Looking into the Margate Historical Society archive regarding the Margate Old Town, I came across some notes by Alan Kay that may be of interest for those who have an interest in Margate's former commercial centre.
Alan writes as follows allowing for a slight modification by myself. The Fountain Inn - "An early coaching inn in Margate's History was the Fountain Inn a Cobb's house on the corner of King Street and Fort Road, the site today being the former Lloyds Bank.
The deeds of the original Fountain Inn go back to 1681 ; presumably this was an early site of a spring or fountain. The later pump lane where the Old Town water was drawn was a few yards away.
For the next two hundred years the Fountain Inn was a important tavern where stage coaches would set off to join up with the London bound stages at Canterbury. The Inn also featured considerably in the social and commercial life of Margate at the time. The corn market for Thanet farmers was held here in 1777, the Philanthropic Club was established here, and the chair club was important amongst business men in 1769. The club had 45 Margate members, where 45 pots of beer,45 pots of stout,45 bowls of punch and 45 loyal toasts were drunk. A chair club probably derived it's name from each member taking the chair in turn to propose the many toasts to everyones's health.
During the 1750's touring actors and comedians would hire the barn behind the Fountain Inn and convert it into a theatre pit. It was not until 30 years later in 1786 that Mate and Robson purchased the site of the present Theatre Royal, and public theatre in Margate moved from behind the Fountain Inn to the Theatre Royal.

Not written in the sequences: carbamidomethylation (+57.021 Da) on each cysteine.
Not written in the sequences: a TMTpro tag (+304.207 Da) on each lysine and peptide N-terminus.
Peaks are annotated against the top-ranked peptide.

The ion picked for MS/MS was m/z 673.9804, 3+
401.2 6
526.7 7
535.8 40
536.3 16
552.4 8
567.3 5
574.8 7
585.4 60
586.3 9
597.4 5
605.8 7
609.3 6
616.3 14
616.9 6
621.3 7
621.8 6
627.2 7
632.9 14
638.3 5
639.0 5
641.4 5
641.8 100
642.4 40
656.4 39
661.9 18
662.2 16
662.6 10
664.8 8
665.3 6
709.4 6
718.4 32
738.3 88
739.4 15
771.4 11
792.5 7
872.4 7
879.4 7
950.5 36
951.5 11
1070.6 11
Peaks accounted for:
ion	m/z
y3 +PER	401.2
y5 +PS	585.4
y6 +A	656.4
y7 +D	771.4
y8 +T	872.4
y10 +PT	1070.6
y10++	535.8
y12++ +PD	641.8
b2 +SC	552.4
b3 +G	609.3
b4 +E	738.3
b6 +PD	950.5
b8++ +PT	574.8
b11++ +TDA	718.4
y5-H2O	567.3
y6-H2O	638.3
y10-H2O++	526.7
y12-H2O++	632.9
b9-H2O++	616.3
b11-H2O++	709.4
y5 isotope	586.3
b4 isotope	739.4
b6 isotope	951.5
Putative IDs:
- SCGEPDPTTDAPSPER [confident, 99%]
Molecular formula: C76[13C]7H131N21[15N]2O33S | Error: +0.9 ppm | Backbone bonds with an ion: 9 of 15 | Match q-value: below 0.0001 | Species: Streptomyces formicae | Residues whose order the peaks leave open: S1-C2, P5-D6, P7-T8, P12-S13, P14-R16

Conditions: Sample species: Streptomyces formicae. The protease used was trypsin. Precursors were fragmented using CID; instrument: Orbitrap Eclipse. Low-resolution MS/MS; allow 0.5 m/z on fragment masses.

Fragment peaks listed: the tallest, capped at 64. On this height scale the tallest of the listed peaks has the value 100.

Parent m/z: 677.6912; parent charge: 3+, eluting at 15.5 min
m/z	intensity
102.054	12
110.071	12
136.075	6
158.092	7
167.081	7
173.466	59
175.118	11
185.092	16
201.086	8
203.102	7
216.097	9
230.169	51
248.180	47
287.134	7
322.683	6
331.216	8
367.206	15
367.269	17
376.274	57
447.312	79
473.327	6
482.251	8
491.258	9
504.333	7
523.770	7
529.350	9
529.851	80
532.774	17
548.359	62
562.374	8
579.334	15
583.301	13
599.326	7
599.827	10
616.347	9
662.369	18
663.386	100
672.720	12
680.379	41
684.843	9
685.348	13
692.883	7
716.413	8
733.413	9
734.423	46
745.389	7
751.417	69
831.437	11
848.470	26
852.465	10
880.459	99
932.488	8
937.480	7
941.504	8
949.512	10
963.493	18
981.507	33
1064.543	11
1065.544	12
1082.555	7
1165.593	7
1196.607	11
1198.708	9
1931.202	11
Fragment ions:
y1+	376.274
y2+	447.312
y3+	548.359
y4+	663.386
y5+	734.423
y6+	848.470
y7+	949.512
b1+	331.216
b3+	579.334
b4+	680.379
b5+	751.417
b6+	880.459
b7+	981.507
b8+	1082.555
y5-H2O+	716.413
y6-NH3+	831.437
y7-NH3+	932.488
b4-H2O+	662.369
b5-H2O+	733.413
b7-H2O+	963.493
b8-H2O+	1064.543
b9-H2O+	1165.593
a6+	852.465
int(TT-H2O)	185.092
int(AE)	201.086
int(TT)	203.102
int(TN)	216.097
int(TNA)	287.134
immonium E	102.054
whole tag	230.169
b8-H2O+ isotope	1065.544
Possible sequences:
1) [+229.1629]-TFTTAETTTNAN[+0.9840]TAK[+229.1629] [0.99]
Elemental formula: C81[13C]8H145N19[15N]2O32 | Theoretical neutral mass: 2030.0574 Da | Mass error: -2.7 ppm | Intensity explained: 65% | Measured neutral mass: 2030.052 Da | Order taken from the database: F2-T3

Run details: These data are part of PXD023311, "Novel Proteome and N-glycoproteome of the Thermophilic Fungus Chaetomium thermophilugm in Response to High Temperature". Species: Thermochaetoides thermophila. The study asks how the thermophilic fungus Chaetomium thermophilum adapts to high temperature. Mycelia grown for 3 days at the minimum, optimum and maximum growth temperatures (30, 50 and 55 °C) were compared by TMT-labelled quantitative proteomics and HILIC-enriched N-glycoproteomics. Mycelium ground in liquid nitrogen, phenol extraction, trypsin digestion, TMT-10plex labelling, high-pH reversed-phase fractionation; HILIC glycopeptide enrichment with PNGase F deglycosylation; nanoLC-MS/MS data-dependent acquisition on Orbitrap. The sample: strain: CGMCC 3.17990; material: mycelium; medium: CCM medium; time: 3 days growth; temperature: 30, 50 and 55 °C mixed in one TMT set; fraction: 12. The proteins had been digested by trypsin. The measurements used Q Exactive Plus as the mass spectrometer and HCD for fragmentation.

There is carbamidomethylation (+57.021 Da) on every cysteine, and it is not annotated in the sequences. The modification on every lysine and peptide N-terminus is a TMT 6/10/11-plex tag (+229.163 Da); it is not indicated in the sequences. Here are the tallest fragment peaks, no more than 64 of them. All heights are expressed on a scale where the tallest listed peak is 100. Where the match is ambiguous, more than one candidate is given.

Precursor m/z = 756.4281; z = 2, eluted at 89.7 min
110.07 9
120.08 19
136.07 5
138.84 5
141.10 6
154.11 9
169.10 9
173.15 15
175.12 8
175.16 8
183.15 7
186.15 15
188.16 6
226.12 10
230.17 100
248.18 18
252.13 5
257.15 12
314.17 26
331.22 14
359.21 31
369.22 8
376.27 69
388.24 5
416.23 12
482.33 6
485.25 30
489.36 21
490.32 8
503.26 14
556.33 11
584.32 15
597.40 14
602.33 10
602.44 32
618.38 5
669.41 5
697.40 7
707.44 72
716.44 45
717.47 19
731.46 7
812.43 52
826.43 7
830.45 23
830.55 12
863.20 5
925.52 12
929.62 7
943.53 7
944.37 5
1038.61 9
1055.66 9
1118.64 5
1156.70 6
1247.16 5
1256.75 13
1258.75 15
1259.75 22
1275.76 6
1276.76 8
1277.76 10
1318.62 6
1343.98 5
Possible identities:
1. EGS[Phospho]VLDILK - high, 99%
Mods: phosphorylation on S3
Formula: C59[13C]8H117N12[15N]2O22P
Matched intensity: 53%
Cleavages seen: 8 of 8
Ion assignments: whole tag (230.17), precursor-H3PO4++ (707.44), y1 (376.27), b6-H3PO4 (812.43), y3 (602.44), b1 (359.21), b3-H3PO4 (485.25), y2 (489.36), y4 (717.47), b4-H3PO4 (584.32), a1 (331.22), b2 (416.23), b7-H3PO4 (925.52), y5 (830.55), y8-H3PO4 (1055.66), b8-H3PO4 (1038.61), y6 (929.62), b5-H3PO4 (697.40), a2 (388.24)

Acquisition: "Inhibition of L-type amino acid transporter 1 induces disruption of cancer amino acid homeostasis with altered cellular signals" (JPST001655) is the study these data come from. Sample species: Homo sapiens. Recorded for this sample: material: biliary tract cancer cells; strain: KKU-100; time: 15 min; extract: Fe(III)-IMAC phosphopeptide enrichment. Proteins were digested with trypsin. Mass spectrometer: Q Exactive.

By 1882 Cobb's Margate bank moved a hundred yards along King Street to the Fort Road corner, which necessitated the demolition of the Fountain Inn and build the current building.In 1891 Cobb sold his private Margate Bank to Lloyds Bank.
The Fountain Inn continued as a weather bordered building further up Fort Road and was closed and demolished in 1970."
Behind Lloyds Bank there is a passage off King Street called Alkali Row where originally five cotages stood, the last being occupied in 1934. The name of the passage took the name from the seaweed burners in the late 18th and early 19th century, one of the small industries that thrived in the old town. Seaweed was burnt to a powder called Alkali which we now would call potash. The material was expotrted through Margate Harbour to the low countries to provide glaze for their pottery industry.
Sorry I cannot produce a image of the Fountain Inn as I have a problem with the scanner, the information should be sufficient.